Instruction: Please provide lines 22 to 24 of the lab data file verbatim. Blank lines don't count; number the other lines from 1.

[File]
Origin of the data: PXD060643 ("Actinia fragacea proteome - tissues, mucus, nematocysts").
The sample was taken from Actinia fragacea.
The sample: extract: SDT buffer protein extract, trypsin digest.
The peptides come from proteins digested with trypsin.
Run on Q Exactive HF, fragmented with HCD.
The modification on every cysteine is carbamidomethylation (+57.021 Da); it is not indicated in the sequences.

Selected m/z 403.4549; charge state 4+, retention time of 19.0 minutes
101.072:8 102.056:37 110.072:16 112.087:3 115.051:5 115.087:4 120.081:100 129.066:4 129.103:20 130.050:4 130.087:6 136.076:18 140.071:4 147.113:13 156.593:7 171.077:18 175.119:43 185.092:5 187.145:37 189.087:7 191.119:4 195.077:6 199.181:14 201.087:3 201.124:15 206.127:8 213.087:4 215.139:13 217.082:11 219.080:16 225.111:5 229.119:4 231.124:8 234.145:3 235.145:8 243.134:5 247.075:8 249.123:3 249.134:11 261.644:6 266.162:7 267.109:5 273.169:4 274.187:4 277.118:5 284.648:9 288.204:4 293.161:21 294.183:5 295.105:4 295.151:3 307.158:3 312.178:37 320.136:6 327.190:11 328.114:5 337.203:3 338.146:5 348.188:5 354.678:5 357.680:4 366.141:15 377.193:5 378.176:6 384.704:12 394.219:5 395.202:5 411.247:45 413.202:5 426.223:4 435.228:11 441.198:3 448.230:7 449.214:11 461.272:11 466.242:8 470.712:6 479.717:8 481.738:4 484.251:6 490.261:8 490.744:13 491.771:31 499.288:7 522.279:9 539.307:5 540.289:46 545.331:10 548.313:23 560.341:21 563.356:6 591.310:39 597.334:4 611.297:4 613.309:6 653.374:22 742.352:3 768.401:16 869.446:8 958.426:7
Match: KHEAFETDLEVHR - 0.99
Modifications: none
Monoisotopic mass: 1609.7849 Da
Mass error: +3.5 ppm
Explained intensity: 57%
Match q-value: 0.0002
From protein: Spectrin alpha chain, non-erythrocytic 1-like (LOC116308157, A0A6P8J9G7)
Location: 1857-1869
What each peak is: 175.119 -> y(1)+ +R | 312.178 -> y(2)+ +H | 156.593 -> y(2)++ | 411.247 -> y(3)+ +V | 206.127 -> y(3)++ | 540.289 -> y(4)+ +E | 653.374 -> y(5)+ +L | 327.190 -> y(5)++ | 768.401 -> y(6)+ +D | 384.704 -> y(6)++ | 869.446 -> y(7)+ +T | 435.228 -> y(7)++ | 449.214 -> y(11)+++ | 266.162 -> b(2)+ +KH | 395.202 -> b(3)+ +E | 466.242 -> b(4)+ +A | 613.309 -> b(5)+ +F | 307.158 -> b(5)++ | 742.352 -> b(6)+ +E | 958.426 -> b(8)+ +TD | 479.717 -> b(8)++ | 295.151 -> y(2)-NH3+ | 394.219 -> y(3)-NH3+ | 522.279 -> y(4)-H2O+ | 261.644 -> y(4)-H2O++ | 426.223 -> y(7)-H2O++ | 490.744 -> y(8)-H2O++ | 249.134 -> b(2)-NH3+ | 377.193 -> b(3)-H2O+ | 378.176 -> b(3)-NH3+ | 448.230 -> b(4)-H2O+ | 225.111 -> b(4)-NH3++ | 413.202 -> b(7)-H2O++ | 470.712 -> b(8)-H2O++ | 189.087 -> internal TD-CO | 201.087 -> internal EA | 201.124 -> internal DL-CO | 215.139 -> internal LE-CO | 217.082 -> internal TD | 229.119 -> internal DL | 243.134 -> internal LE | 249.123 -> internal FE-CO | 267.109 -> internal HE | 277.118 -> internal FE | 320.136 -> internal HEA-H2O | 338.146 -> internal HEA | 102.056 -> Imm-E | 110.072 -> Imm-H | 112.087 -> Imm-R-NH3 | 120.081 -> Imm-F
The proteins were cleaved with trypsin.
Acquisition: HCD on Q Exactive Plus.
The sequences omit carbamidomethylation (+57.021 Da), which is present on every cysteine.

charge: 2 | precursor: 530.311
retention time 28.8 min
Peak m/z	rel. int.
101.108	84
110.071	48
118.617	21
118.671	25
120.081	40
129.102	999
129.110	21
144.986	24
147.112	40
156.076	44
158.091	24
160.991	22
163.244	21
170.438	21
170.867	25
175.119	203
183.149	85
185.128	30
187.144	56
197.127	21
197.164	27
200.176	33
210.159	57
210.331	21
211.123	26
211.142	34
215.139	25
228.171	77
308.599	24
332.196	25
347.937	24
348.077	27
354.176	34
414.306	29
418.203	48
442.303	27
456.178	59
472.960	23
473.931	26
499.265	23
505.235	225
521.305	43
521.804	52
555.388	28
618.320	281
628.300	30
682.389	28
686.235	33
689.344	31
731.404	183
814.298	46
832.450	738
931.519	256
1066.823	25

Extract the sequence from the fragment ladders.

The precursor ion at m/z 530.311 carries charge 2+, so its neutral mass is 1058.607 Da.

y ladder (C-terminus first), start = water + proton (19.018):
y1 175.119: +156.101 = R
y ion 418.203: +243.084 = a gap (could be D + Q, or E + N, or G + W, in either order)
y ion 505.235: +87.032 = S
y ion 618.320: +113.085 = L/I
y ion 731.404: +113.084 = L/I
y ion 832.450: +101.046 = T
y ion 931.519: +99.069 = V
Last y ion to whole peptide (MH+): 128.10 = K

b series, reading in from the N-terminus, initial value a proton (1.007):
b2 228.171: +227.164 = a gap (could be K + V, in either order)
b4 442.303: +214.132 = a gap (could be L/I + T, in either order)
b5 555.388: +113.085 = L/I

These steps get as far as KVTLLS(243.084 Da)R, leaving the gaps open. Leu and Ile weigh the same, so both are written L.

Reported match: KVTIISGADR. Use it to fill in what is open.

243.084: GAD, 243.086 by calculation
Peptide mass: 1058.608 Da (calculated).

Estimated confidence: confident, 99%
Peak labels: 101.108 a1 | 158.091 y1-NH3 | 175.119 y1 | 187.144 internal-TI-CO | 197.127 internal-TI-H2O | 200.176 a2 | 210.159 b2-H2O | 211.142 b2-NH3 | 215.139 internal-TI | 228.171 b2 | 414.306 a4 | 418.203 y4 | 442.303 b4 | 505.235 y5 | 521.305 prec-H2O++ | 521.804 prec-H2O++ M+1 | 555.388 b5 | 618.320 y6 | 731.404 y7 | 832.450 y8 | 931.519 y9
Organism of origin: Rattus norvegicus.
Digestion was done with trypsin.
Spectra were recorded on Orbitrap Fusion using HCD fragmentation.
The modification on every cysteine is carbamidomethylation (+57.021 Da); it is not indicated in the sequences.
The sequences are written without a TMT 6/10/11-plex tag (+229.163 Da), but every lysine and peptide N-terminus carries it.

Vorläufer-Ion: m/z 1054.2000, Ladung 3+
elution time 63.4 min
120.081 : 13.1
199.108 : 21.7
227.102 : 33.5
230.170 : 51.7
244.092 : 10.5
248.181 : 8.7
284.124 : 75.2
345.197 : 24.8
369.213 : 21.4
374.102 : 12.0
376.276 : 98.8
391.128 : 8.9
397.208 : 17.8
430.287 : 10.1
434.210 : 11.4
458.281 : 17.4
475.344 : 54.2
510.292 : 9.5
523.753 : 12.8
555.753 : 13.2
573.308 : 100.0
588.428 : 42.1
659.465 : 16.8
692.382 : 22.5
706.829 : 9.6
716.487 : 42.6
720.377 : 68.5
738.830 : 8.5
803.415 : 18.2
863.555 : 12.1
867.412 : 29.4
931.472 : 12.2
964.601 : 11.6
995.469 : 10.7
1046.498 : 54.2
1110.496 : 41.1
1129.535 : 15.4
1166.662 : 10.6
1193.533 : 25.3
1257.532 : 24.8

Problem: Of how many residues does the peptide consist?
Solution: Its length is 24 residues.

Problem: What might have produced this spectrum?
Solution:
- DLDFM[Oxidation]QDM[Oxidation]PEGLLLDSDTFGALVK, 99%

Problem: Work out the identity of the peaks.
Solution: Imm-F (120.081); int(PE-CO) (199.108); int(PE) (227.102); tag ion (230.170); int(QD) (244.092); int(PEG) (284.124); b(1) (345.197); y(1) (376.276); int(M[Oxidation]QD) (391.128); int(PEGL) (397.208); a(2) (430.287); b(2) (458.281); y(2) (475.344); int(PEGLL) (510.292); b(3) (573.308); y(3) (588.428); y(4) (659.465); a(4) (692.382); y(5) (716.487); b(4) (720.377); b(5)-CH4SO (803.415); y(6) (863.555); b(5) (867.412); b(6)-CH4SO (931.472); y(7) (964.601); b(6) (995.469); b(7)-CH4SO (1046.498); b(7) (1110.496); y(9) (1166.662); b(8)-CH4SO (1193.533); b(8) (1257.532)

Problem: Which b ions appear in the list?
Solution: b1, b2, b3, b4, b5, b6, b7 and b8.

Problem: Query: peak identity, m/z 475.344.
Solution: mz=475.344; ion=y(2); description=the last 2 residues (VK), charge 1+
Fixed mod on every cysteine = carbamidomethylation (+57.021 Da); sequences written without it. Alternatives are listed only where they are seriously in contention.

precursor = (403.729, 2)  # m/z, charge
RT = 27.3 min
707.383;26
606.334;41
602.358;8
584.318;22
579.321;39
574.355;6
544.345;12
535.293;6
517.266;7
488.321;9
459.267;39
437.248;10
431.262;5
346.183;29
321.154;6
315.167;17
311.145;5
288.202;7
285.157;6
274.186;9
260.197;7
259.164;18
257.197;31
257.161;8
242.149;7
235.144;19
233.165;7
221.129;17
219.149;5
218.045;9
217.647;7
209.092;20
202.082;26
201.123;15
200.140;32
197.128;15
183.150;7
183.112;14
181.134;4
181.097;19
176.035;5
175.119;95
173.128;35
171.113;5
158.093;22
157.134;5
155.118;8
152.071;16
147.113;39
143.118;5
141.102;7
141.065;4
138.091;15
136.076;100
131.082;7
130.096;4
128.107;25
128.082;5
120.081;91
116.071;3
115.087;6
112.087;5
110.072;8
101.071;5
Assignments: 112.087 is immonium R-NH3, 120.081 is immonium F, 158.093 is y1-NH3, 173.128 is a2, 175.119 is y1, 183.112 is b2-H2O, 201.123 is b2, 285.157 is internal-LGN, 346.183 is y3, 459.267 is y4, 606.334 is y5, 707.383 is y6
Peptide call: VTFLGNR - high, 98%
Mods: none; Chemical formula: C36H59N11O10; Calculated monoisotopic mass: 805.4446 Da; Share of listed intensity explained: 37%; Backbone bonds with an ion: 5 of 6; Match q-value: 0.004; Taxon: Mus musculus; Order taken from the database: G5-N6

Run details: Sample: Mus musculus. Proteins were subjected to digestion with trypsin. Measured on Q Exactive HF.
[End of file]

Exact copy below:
retention time 28.8 min
Peak m/z	rel. int.
101.108	84